If you have traveller’s luck, you might see a polo match on your Ladakh trip. But there is a flip side too: It’s unlikely that you will ever enjoy polo anywhere else again. Hear this description by David Fraser, a Scottish traveller who saw a match in Leh in 1906. The rather unusual venue was the main bazaar street. The game was “composed of all the sportsmen who like to join”, with the onlookers settled “in the doorways, balconies, and upon the roofs of the houses”.

“Everybody holds their breath while the ball is tossed up and is dropping to meet the unerring aim of the club that sends it flying. Helter-skelter follow the players! Out darts the Compounder! The Post Office charges! The Yarkandi merchant saves! The Zemindar from up the road gains the ball! The Serai Manager takes it from him, and the Tehsildar strikes a goal with a blow from his club that sounds like the crack of doom! Phew! ’Tis both hot and fast, is polo at Leh.”

It also requires certain skills your everyday international polo player—and his polo ponywould be hard pushed to come up with. In Ladakh, the players take for granted the extraordinary degree of hand-eye coordination necessary to start the game in the way Fraser describes — the horse at full gallop controlled with the left hand, while the right holds both ball and mallet; the ball tossed in the air and the mallet swung so as to hit it, with unerring accuracy, before it reaches the ground. Ask your average international player to do that and see what he makes of it. Ladakh’s polo ponies too, hardy beasts from Zanskar, would disdain the five-minute chukker of their international counterparts. In Ladakh, if you please, they keep going all out for two 25-minute halves without needing any breaks.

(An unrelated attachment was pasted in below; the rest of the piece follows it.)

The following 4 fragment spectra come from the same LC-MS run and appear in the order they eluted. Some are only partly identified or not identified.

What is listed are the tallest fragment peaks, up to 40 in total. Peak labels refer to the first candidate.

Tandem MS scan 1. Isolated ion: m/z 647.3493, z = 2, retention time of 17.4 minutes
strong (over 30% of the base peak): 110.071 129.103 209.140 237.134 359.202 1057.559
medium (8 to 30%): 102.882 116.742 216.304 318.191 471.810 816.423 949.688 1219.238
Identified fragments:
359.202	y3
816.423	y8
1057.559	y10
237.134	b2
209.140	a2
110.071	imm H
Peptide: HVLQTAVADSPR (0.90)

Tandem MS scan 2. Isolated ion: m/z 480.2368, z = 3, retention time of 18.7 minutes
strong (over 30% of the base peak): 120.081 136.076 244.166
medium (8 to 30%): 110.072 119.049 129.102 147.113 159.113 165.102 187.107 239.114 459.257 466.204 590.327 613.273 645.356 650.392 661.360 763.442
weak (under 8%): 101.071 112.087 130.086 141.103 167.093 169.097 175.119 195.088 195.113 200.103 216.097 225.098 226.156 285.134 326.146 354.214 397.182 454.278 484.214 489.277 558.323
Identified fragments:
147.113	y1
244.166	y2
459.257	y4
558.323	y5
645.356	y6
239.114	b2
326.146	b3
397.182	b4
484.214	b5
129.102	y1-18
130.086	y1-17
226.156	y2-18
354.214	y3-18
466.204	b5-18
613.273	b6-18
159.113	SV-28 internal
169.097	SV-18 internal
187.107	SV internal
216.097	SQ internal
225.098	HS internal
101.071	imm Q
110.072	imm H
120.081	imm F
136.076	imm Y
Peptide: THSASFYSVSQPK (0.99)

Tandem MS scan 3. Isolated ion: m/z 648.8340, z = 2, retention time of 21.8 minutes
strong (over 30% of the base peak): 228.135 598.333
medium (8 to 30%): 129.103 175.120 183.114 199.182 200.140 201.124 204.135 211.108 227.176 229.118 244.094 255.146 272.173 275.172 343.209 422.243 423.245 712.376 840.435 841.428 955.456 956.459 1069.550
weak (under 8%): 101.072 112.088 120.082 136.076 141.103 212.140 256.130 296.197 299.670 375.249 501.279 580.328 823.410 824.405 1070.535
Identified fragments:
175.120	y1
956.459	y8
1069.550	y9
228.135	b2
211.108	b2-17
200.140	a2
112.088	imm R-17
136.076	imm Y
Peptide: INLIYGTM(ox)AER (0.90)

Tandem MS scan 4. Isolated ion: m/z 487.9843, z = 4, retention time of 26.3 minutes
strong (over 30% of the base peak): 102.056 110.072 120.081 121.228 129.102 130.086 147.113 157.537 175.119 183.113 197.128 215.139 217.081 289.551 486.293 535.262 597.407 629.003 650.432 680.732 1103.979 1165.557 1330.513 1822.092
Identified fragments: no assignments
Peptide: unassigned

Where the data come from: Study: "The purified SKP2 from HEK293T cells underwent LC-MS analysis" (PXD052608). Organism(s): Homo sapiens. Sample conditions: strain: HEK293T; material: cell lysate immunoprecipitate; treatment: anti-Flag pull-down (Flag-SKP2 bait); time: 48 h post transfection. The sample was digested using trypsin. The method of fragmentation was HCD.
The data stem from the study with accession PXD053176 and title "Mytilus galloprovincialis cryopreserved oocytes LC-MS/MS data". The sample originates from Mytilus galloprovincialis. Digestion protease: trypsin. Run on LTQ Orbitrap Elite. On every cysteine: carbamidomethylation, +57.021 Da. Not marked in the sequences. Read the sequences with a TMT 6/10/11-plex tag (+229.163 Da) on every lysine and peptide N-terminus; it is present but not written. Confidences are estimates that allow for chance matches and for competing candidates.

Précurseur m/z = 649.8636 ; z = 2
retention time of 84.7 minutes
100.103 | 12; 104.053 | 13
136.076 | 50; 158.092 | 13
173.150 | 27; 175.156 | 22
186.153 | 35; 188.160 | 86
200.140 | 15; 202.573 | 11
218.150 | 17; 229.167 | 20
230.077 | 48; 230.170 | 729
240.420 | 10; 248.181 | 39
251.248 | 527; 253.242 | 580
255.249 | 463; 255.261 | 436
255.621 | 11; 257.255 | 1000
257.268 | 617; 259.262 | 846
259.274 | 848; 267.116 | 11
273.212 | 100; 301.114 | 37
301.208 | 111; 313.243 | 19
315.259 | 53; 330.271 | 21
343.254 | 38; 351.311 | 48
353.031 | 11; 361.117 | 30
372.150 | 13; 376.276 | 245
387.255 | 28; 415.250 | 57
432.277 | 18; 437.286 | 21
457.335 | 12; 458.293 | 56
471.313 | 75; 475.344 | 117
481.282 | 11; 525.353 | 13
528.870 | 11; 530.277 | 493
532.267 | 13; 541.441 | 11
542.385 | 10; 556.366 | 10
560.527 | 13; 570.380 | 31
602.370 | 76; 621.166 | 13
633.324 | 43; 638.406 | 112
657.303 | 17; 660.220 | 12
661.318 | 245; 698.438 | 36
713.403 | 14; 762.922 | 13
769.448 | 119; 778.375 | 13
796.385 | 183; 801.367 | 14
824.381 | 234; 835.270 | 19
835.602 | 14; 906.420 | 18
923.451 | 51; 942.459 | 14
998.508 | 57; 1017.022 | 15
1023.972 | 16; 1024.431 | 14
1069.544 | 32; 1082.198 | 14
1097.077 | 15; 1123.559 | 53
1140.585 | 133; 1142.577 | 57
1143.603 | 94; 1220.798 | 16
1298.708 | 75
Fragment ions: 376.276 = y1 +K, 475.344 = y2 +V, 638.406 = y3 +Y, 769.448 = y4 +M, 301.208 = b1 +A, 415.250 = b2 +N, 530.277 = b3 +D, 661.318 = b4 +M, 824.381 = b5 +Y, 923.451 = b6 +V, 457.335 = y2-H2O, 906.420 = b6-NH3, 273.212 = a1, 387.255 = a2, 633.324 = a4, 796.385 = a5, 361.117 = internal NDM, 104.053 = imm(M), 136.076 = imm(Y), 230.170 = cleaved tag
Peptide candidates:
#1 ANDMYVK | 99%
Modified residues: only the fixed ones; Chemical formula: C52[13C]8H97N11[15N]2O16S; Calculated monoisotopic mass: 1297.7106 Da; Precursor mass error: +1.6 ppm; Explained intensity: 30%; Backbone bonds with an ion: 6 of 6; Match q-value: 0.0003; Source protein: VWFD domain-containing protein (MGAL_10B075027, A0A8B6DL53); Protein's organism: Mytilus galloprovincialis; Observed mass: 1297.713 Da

This is polo as ‘discovered’ by the British around 1860. Their version of the game became more refined, and elitist. In Leh, it continues to be more egalitarian though it is no longer played up and down the bazaar. It now enjoys a spectacular setting on the polo ground at the top of the town, in the shadow of the mountains and of the 17th-century palace. This is where you’ll most likely see a match on your trip.